Sunday, January 2, 2011

Matachines Dances

The Spanish came north from Mexico to occupy New Mexico at the end of the 16th century. They arrived at the Indian village of Ohkay Owingeh in 1598 declaring it the first Spanish Capitol of New Mexico and renaming it San Juan de Los Caballeros. They also brought to the region many European customs and most importantly the Catholic church. There was a great deal of cross fertilization and assimilation over the years which has only begun to be studied in recent times.

One ceremony that has been adapted from the Spanish tradition is the Matachines Dance. It is performed in both Hispanic communities and Indian Villages throughout the Americas. In Northern New Mexico it is danced around Christmas time and is more secular than religious in nature. We attended a Matachines Dance at Ohkay Owingeh on the day before Christmas.

There is an old joke about Indian Time based on the fact that the Indians do not look at time as we do; it is merely an indication as to when an event may occur. We arrived for the dances at around 10:30 in the morning. An area in front of the two village churches had been cordoned off for the dance and there were a few Native Americans waiting as well. We saw the Anglo Parish Priest nearby and asked naively what time the dances would start to which he replied, “I don’t know, I have been waiting here since 8”!

Shortly thereafter the Native American dancers came into the proscribed square. Their costumes were most unusual for the Indians to wear. They seemed much more Hispanic than Indian in nature. Most of the corps of dancers were wearing bishops hats with bandanas over their faces and fringes over their eyes. From their hats hung long ribbons in all the colors of the rainbow. They carried rattles in cloths and dance wands of a unique form consisting of three rays cut into zigzag shapes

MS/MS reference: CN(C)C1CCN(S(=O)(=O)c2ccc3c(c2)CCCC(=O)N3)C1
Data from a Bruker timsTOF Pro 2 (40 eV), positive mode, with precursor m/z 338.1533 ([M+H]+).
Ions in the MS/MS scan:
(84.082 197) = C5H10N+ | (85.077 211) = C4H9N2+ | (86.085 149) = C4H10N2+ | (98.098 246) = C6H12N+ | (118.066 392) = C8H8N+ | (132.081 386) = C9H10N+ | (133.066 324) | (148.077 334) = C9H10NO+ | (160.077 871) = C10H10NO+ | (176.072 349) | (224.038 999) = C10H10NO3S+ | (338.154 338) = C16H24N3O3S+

The dance varies from village to village and the story being told remained a bit of a mystery to us. At Ohkay Owingeh there were only 15 to 20 participants. The leader who wore an open crown represented Montezuma (c. 1398-1469). One can find varying spellings of his name, he was the fifth Aztec Emperor. Dancing nearby and sometimes interacting with him was his Mistress La Malinche. Here, however, she had been transformed into a little girl in a white party dress. Wandering around the outside of the group of dancers were two men with masks and whips. They were called abuelos or grandfathers and were clearly guardians who also assisted any dancers who might need ribbon straightening or bandana tightening.

While Native American dances are usually accompanied by a drummer and a chanting chorus, here in front of the dancers we found a fiddler, a guitarist and a little boy with a drum who seldom played it. Also, up front was a child who represented a bull and every once in a while he would attack one of the grandfathers with his horns. Then we heard the drummer boy beating his drum intently as the bull started to attack Montezumah and we heard a shot. We had been wondering why there was a man with a rifle standing at the edge of the onlookers. The bull fell and was dragged off only to revive a short time later with a handwritten sign around his neck saying, “Bull for Sale”. Later he came back without the sign to fight again with the grandfathers.

The dance took a little over an hour (extremely short, relative to the traditional Indian dance). Afterwards, the priest gave a blessing reciprocated by a thank you from one of the tribal elders. The priest then left and we thought that the dance was over but more people were arriving. Everyone was walking across the road to the pueblo’s plaza where traditional Indian festive and religious dances are held and the entire dance was started over again.

To witness first hand the cultural amalgamation of the European and Native American traditions was another step in our education about the American Southwest.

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